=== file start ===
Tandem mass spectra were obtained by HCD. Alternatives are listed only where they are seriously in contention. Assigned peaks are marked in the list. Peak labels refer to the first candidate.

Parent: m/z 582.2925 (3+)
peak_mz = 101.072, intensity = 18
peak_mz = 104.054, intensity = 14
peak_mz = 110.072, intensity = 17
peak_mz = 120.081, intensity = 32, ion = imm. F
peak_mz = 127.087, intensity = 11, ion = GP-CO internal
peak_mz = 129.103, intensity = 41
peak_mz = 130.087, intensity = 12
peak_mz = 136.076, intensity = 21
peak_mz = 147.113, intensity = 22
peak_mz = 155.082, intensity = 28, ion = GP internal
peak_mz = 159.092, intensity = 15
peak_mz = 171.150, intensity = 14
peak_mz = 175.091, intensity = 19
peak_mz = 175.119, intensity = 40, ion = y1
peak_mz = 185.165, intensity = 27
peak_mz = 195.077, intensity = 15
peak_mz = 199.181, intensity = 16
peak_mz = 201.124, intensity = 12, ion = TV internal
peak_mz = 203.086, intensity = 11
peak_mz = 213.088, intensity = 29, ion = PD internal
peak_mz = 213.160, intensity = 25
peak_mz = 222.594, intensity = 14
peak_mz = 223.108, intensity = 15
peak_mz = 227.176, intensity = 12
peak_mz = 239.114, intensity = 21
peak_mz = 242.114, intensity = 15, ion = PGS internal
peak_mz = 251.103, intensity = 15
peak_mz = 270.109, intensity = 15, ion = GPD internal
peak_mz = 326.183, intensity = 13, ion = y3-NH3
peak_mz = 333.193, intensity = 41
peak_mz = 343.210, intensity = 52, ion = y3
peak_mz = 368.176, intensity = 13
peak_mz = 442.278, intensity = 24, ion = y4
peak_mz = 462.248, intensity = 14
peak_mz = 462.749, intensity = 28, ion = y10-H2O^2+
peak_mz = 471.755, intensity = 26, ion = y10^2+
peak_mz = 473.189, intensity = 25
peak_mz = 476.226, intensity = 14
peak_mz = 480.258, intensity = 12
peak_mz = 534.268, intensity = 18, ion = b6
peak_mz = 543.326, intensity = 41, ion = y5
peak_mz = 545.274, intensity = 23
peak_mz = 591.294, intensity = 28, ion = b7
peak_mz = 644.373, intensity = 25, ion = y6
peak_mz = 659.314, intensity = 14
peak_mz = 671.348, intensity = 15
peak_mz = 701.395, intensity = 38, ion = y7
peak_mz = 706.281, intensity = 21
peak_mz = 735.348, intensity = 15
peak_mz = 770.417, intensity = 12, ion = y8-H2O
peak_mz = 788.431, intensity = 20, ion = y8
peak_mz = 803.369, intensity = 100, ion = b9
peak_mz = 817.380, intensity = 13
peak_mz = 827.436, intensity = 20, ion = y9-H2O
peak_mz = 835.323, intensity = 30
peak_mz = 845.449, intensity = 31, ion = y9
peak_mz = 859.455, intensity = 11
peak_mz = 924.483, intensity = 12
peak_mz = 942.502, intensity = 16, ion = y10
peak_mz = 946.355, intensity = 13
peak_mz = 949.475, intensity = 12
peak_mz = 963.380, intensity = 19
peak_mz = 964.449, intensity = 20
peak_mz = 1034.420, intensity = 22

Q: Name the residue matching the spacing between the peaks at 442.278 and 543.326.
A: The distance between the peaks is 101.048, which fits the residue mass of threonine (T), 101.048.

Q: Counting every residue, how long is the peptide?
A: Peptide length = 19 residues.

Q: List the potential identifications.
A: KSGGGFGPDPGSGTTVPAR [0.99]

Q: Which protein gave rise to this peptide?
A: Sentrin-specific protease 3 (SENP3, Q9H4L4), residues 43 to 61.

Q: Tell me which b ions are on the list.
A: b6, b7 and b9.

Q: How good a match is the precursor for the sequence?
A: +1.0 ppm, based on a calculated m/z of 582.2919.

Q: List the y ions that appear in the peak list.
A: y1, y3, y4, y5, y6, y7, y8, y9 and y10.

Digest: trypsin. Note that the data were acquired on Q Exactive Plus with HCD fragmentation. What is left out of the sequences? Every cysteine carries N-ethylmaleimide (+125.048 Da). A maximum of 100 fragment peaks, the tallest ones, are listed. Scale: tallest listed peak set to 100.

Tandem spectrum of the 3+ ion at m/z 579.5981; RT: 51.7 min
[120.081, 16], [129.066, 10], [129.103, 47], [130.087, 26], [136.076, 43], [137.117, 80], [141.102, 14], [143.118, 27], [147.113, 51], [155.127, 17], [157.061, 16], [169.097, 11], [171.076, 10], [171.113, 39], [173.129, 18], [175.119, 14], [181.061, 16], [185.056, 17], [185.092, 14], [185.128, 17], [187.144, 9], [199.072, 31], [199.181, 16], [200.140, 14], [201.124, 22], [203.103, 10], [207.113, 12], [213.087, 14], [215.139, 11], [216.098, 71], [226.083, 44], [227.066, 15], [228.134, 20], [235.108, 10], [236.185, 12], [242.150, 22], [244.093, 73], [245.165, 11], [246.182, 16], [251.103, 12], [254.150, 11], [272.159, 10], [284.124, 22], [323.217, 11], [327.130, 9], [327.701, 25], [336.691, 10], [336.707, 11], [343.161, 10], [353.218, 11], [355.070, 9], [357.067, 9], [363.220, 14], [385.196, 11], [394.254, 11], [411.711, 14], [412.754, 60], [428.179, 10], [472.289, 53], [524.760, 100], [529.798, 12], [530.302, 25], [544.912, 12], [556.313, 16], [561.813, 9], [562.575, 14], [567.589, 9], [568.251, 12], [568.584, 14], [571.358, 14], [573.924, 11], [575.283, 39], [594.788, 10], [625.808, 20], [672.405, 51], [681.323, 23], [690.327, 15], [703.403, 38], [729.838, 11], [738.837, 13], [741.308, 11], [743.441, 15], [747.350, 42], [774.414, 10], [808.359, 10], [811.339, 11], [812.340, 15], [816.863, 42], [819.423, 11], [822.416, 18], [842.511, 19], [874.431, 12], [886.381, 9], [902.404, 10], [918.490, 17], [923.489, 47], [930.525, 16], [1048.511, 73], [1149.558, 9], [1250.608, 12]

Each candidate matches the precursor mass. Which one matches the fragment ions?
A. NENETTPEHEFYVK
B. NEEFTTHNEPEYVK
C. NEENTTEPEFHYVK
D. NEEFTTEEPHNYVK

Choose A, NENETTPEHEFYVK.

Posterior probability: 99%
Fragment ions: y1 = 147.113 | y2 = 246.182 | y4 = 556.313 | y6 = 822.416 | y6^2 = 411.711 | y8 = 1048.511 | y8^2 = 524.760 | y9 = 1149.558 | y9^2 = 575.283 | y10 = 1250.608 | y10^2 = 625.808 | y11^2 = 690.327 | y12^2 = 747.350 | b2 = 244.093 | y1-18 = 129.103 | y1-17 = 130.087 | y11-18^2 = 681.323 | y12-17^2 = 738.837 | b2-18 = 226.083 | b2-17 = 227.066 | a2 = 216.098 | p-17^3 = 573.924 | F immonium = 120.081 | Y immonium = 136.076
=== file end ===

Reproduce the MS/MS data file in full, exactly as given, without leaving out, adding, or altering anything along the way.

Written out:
Tandem mass spectra were obtained by HCD. Alternatives are listed only where they are seriously in contention. Assigned peaks are marked in the list. Peak labels refer to the first candidate.

Parent: m/z 582.2925 (3+)
peak_mz = 101.072, intensity = 18
peak_mz = 104.054, intensity = 14
peak_mz = 110.072, intensity = 17
peak_mz = 120.081, intensity = 32, ion = imm. F
peak_mz = 127.087, intensity = 11, ion = GP-CO internal
peak_mz = 129.103, intensity = 41
peak_mz = 130.087, intensity = 12
peak_mz = 136.076, intensity = 21
peak_mz = 147.113, intensity = 22
peak_mz = 155.082, intensity = 28, ion = GP internal
peak_mz = 159.092, intensity = 15
peak_mz = 171.150, intensity = 14
peak_mz = 175.091, intensity = 19
peak_mz = 175.119, intensity = 40, ion = y1
peak_mz = 185.165, intensity = 27
peak_mz = 195.077, intensity = 15
peak_mz = 199.181, intensity = 16
peak_mz = 201.124, intensity = 12, ion = TV internal
peak_mz = 203.086, intensity = 11
peak_mz = 213.088, intensity = 29, ion = PD internal
peak_mz = 213.160, intensity = 25
peak_mz = 222.594, intensity = 14
peak_mz = 223.108, intensity = 15
peak_mz = 227.176, intensity = 12
peak_mz = 239.114, intensity = 21
peak_mz = 242.114, intensity = 15, ion = PGS internal
peak_mz = 251.103, intensity = 15
peak_mz = 270.109, intensity = 15, ion = GPD internal
peak_mz = 326.183, intensity = 13, ion = y3-NH3
peak_mz = 333.193, intensity = 41
peak_mz = 343.210, intensity = 52, ion = y3
peak_mz = 368.176, intensity = 13
peak_mz = 442.278, intensity = 24, ion = y4
peak_mz = 462.248, intensity = 14
peak_mz = 462.749, intensity = 28, ion = y10-H2O^2+
peak_mz = 471.755, intensity = 26, ion = y10^2+
peak_mz = 473.189, intensity = 25
peak_mz = 476.226, intensity = 14
peak_mz = 480.258, intensity = 12
peak_mz = 534.268, intensity = 18, ion = b6
peak_mz = 543.326, intensity = 41, ion = y5
peak_mz = 545.274, intensity = 23
peak_mz = 591.294, intensity = 28, ion = b7
peak_mz = 644.373, intensity = 25, ion = y6
peak_mz = 659.314, intensity = 14
peak_mz = 671.348, intensity = 15
peak_mz = 701.395, intensity = 38, ion = y7
peak_mz = 706.281, intensity = 21
peak_mz = 735.348, intensity = 15
peak_mz = 770.417, intensity = 12, ion = y8-H2O
peak_mz = 788.431, intensity = 20, ion = y8
peak_mz = 803.369, intensity = 100, ion = b9
peak_mz = 817.380, intensity = 13
peak_mz = 827.436, intensity = 20, ion = y9-H2O
peak_mz = 835.323, intensity = 30
peak_mz = 845.449, intensity = 31, ion = y9
peak_mz = 859.455, intensity = 11
peak_mz = 924.483, intensity = 12
peak_mz = 942.502, intensity = 16, ion = y10
peak_mz = 946.355, intensity = 13
peak_mz = 949.475, intensity = 12
peak_mz = 963.380, intensity = 19
peak_mz = 964.449, intensity = 20
peak_mz = 1034.420, intensity = 22

Q: Name the residue matching the spacing between the peaks at 442.278 and 543.326.
A: The distance between the peaks is 101.048, which fits the residue mass of threonine (T), 101.048.

Q: Counting every residue, how long is the peptide?
A: Peptide length = 19 residues.

Q: List the potential identifications.
A: KSGGGFGPDPGSGTTVPAR [0.99]

Q: Which protein gave rise to this peptide?
A: Sentrin-specific protease 3 (SENP3, Q9H4L4), residues 43 to 61.

Q: Tell me which b ions are on the list.
A: b6, b7 and b9.

Q: How good a match is the precursor for the sequence?
A: +1.0 ppm, based on a calculated m/z of 582.2919.

Q: List the y ions that appear in the peak list.
A: y1, y3, y4, y5, y6, y7, y8, y9 and y10.

Digest: trypsin. Note that the data were acquired on Q Exactive Plus with HCD fragmentation. What is left out of the sequences? Every cysteine carries N-ethylmaleimide (+125.048 Da). A maximum of 100 fragment peaks, the tallest ones, are listed. Scale: tallest listed peak set to 100.

Tandem spectrum of the 3+ ion at m/z 579.5981; RT: 51.7 min
[120.081, 16], [129.066, 10], [129.103, 47], [130.087, 26], [136.076, 43], [137.117, 80], [141.102, 14], [143.118, 27], [147.113, 51], [155.127, 17], [157.061, 16], [169.097, 11], [171.076, 10], [171.113, 39], [173.129, 18], [175.119, 14], [181.061, 16], [185.056, 17], [185.092, 14], [185.128, 17], [187.144, 9], [199.072, 31], [199.181, 16], [200.140, 14], [201.124, 22], [203.103, 10], [207.113, 12], [213.087, 14], [215.139, 11], [216.098, 71], [226.083, 44], [227.066, 15], [228.134, 20], [235.108, 10], [236.185, 12], [242.150, 22], [244.093, 73], [245.165, 11], [246.182, 16], [251.103, 12], [254.150, 11], [272.159, 10], [284.124, 22], [323.217, 11], [327.130, 9], [327.701, 25], [336.691, 10], [336.707, 11], [343.161, 10], [353.218, 11], [355.070, 9], [357.067, 9], [363.220, 14], [385.196, 11], [394.254, 11], [411.711, 14], [412.754, 60], [428.179, 10], [472.289, 53], [524.760, 100], [529.798, 12], [530.302, 25], [544.912, 12], [556.313, 16], [561.813, 9], [562.575, 14], [567.589, 9], [568.251, 12], [568.584, 14], [571.358, 14], [573.924, 11], [575.283, 39], [594.788, 10], [625.808, 20], [672.405, 51], [681.323, 23], [690.327, 15], [703.403, 38], [729.838, 11], [738.837, 13], [741.308, 11], [743.441, 15], [747.350, 42], [774.414, 10], [808.359, 10], [811.339, 11], [812.340, 15], [816.863, 42], [819.423, 11], [822.416, 18], [842.511, 19], [874.431, 12], [886.381, 9], [902.404, 10], [918.490, 17], [923.489, 47], [930.525, 16], [1048.511, 73], [1149.558, 9], [1250.608, 12]

Each candidate matches the precursor mass. Which one matches the fragment ions?
A. NENETTPEHEFYVK
B. NEEFTTHNEPEYVK
C. NEENTTEPEFHYVK
D. NEEFTTEEPHNYVK

Choose A, NENETTPEHEFYVK.

Posterior probability: 99%
Fragment ions: y1 = 147.113 | y2 = 246.182 | y4 = 556.313 | y6 = 822.416 | y6^2 = 411.711 | y8 = 1048.511 | y8^2 = 524.760 | y9 = 1149.558 | y9^2 = 575.283 | y10 = 1250.608 | y10^2 = 625.808 | y11^2 = 690.327 | y12^2 = 747.350 | b2 = 244.093 | y1-18 = 129.103 | y1-17 = 130.087 | y11-18^2 = 681.323 | y12-17^2 = 738.837 | b2-18 = 226.083 | b2-17 = 227.066 | a2 = 216.098 | p-17^3 = 573.924 | F immonium = 120.081 | Y immonium = 136.076